Over the years, many attempts have been made to establish judicial independence. They only intensified following the 2019 October Revolution and the massacre on August 4, 2020.

The latest attempt is the Coalition for an Independent Lebanese Judiciary (CILJ), which was announced by The Legal Agenda in February 2021 under the leadership of its founder and executive director, lawyer Nizar Saghieh, with the participation of more than 50 groups, political parties and human rights organizations. 

The CILJ submitted a draft proposal for a law on the independence of the judiciary. The Legal Agenda has always fought for this goal by “supporting the reformist trends within the judiciary, most prominently, those aiming to form professional democratic judicial groups, in a manner that leads to the development of solidarity among judges, and strengthens their guarantees against any interference, exclusivity or sectarianism,” according to an article written by Saghieh in 2015.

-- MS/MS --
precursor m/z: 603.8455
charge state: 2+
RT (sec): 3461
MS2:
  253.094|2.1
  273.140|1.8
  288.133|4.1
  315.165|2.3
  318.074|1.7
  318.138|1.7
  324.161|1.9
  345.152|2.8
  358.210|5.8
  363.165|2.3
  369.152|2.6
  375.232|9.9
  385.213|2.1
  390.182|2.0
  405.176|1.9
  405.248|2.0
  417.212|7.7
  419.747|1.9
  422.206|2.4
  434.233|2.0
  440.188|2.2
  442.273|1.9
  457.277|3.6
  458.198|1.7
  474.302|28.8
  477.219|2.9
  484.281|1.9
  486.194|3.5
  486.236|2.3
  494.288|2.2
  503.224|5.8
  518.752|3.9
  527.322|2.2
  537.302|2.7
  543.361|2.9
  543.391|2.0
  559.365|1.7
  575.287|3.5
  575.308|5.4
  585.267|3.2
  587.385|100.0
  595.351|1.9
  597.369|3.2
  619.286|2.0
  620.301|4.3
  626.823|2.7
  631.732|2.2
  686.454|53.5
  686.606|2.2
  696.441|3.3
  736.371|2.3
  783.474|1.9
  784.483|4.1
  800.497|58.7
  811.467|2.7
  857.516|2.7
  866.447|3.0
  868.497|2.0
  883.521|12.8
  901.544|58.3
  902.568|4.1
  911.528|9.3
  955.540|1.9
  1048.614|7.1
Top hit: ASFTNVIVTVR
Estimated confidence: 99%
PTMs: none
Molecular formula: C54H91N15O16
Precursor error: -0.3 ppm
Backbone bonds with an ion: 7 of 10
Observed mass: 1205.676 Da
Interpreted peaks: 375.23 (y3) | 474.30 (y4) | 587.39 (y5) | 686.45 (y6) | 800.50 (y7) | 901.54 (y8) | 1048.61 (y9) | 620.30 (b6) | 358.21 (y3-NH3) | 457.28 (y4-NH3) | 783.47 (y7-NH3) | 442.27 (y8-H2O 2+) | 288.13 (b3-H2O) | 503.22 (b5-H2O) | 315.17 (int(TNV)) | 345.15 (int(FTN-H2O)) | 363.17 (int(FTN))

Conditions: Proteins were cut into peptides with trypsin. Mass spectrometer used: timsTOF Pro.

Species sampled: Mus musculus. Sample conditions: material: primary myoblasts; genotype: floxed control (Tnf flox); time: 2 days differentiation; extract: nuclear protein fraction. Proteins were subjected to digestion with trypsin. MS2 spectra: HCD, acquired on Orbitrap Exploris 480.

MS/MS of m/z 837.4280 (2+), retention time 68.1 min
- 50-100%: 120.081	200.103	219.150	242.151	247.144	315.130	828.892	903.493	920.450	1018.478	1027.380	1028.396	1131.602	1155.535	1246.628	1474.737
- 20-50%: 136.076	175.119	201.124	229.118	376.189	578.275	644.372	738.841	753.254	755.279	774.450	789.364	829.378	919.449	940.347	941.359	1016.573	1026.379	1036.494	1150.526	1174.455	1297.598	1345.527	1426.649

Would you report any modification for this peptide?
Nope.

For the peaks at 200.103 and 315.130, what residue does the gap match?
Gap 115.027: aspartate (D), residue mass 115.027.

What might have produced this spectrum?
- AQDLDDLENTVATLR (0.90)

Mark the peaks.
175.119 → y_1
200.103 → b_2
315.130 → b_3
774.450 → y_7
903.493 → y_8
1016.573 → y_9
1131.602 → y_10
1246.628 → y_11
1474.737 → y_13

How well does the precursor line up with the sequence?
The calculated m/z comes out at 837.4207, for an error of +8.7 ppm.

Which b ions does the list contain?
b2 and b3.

The judiciary did not even pass judgment on Lebanon’s Civil War criminals who killed some 150,000 people, left some 300,000 others wounded, while some 17,000 people went missing. All was “forgiven and forgotten,” as a result of the 1991 General Amnesty Law.


Many challenges and obstacles stand in the way of achieving judicial independence. The Independence and Impartiality of the Judiciary in Lebanon study, prepared by lawyers Carlos Youssef Daoud and Maya Wahib Mansour and published by the Euro-Mediterranean Human Rights Network in February 2010, describes how politics interferes in Lebanon’s judiciary.